Denny's. Similar décor, but not many American dishes. The mango smoothies are excellent. It's bloody
humid here, thank god we have an air conditioner. Apparently we've arrived shortly before the rainy month.
It'll rain hard for a month and the humidity will be worse…mildew galore. I take back what I said about the
skinny coke cans - they have cans that are up to 500ml, like the bottles back home. I had some iced coffee,
pretty good. Our luggage arrived - huzzah! I can finally get some clean socks. We're sorry now I didn't pack
the toothpaste (I was afraid of it being squished all over our clothes in the luggage, and our carry-ons were
full) because the stuff here is like salt, baking soda paste with a chaser of mint, real gag-o-rama.
The houses around here are strange - all pretty small of course, but the most squalid ones will have a small
gorgeous green garden, with an expensive car somewhere. Or a really nice house will have a gravel and
weed patch…I'm sure there's something Zen about the fact that they prize one or two things so highly and
don't give a wet slap about the rest.
Saturday, May 27, 2000
I have another very good nights sleep last night, even if my pillow sucks, but hey what can you do? Today so
far we have gone to the Nova school to pick up out Shinkansen (bullet train) ticks to the Nova orientation on
Monday in Tokyo that should be interesting. We really must give Jen a call (Jen is/was our point man) we
sent her ahead so if she got eaten or went crazy we wouldn't go… nice eh? What are friends for!!! We
also found that ordering from a noodle counter was significantly easier than ordering something from the
McDonalds. Go fig. Last night was a hoot. We met one of our Apt. Building mates, a man from St
Petersburg Russia. Funny guy, talk your ear off. So now its up and try to find the Internet place, and a place
that sells alarm clocks… this should be good.
Ok we're back. Couldn't find the Internet place, and we were to tired and shagged out after a long walk to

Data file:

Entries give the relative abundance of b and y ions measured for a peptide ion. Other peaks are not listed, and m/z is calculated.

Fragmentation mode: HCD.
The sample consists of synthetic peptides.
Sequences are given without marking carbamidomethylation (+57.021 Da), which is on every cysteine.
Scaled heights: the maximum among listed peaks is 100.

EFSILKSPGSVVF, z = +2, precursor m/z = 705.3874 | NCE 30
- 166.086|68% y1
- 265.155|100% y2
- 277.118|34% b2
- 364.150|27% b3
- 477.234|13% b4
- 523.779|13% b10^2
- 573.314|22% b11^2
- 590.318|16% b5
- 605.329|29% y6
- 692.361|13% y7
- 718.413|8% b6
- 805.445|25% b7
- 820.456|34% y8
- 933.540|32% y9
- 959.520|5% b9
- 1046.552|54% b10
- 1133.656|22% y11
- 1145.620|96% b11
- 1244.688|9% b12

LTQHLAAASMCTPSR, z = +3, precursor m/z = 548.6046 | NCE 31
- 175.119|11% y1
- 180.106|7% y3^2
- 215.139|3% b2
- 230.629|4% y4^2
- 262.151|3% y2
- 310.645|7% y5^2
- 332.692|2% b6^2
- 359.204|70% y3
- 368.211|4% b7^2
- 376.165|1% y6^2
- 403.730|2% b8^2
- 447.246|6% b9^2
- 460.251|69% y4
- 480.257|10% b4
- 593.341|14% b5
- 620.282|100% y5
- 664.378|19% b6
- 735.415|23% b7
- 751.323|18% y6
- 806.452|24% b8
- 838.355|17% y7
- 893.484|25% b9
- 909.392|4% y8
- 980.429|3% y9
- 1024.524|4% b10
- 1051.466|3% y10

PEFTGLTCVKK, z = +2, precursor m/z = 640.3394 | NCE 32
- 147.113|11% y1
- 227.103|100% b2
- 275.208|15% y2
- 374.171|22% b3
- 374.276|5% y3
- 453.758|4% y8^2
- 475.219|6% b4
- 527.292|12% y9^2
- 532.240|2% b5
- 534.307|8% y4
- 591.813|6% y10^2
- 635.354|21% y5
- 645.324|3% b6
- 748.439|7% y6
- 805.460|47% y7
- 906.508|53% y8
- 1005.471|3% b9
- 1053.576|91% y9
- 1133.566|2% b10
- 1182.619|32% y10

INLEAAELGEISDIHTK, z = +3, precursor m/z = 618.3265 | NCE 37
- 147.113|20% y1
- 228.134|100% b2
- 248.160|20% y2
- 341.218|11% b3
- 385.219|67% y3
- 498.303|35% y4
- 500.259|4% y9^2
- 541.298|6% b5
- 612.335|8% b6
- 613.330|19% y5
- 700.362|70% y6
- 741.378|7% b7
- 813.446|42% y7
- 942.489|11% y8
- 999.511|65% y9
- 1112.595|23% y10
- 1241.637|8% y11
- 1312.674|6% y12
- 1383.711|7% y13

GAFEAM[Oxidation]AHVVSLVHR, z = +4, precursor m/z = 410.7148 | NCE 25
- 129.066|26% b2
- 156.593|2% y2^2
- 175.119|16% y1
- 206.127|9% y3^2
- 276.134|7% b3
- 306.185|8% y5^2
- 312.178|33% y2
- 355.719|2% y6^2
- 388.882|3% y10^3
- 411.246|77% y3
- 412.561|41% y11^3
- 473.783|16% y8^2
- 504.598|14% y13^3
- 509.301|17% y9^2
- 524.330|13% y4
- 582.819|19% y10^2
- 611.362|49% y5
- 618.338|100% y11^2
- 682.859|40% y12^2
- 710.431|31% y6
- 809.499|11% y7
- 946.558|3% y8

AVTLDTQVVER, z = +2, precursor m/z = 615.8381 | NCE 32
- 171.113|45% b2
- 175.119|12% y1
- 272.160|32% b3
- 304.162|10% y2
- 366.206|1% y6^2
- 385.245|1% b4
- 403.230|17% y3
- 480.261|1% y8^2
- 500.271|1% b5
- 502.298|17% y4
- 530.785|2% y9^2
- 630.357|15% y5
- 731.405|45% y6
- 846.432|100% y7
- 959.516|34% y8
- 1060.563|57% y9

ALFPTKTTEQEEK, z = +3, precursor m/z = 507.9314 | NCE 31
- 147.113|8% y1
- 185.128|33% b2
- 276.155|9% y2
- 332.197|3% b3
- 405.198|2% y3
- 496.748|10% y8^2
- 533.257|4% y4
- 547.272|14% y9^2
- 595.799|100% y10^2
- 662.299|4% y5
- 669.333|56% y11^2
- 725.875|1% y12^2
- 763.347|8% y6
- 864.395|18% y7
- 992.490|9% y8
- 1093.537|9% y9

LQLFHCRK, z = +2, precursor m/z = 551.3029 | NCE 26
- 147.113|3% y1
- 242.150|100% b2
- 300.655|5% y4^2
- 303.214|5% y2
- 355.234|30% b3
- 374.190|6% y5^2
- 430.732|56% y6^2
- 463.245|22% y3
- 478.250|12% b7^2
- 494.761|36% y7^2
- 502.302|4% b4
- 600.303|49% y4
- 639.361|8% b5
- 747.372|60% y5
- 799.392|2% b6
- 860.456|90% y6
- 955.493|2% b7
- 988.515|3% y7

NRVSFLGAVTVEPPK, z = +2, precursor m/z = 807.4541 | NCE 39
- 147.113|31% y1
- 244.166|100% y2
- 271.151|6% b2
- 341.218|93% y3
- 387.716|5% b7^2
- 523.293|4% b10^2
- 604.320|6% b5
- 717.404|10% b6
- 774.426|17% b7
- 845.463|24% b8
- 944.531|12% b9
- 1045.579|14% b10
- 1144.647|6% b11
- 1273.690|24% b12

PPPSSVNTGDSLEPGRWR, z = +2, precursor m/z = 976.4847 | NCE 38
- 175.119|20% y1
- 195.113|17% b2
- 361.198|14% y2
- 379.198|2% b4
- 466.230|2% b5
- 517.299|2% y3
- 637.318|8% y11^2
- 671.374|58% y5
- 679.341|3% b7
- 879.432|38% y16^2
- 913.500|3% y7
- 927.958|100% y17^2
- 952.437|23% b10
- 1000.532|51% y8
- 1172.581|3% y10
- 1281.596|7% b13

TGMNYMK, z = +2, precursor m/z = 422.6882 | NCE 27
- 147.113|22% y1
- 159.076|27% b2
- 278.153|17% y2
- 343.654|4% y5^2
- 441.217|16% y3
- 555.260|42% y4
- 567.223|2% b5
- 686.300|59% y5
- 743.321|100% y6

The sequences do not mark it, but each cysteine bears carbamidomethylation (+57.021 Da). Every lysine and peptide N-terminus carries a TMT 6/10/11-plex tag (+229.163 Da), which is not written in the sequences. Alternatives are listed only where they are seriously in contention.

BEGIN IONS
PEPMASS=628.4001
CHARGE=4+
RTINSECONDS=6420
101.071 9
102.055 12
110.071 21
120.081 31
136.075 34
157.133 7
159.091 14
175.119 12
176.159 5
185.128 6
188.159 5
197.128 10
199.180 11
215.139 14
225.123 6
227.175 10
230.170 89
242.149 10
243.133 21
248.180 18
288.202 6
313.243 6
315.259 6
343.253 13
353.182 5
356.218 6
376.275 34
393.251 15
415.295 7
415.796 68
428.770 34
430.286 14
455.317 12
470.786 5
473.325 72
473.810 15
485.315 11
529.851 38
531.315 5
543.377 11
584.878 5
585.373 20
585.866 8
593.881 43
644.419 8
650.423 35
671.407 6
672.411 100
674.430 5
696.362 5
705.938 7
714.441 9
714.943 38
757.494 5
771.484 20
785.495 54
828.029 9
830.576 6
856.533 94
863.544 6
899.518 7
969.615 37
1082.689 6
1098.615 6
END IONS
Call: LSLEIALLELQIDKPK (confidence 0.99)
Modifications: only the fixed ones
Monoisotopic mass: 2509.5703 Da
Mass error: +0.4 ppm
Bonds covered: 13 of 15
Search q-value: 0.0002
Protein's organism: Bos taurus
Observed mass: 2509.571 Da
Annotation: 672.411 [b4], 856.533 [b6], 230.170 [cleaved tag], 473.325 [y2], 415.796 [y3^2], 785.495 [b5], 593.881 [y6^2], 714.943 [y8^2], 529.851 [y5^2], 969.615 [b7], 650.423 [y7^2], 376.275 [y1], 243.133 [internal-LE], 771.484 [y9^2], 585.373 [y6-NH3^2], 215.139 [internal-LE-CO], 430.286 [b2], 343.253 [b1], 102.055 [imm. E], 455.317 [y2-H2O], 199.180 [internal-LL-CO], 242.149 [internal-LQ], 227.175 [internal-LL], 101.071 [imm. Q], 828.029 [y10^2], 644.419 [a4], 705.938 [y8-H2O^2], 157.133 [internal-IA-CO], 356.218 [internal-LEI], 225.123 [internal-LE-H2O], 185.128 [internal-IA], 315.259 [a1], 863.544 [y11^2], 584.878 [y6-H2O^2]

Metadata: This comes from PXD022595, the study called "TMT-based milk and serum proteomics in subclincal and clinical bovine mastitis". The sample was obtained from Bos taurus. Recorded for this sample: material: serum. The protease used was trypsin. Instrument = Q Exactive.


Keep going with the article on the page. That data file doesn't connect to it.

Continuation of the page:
go and find the electronics store. Still need a fan too, Why? Because in the summer months (July and
August) it apparently gets REALLY FREEKIN BLOODY BLOODY HOT! And humid… did I mention
the humidity? I guess they have imported a special kind of air around here that holds more moisture per
cubic foot. You know those Japanese, always innovating.
The both or us are still a little leery about teaching but fear of the unknown, although one of humanity's
greatest fears, is also one of the most irrational.
Wednesday, May 31, 2000:
Breakfast at Denny's is sort of reminiscent of one of my anime, Cat Girl Nuku Nuku. The waitresses all yell
"Irrashaimase! (Welcome!) " As you come in. Luckily this restaurant has a non-smoking section, which is
always very sparsely populated. The waitresses all wear these cute green little dress uniforms, with a white
stripe at the hem of their full shirts, and a little white apron over the skirt. They carry little handheld
computers, with which they take orders and send them to the kitchen. I like the breakfast menu best - tastes
of home in the platter I get, eggs, a slice of bacon and a sausage, pancakes with butter and syrup, orange
juice, and a small salad (?). The salad kinda completes the nutritional requirements of the meal. Mike always